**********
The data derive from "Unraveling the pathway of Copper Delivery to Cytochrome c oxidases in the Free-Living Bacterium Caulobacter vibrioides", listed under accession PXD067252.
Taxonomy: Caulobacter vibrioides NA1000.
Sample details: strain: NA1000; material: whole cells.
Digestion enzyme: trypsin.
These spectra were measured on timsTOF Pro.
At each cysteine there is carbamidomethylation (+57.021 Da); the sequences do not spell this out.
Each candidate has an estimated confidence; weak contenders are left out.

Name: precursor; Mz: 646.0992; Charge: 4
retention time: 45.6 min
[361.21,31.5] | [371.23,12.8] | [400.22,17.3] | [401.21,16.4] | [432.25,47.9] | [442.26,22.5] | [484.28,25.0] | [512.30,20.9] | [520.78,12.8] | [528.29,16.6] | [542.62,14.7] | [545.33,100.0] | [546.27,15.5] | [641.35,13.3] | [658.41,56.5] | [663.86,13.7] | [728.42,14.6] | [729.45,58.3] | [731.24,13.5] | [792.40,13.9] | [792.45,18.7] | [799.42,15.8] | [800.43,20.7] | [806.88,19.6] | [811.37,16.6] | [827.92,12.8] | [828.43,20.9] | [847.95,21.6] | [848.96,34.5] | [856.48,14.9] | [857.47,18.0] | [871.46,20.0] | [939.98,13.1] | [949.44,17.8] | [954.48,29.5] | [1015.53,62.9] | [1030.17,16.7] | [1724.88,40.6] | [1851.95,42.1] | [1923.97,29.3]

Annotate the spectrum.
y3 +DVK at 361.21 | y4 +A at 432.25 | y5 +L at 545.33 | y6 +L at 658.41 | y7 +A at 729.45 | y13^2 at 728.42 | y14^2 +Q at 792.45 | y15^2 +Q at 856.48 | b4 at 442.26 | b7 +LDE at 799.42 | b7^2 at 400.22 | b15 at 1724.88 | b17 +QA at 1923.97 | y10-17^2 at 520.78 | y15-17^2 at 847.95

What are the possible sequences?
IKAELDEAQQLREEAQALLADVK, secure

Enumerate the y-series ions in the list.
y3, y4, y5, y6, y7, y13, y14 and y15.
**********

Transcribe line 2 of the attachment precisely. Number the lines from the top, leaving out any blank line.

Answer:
Taxonomy: Caulobacter vibrioides NA1000.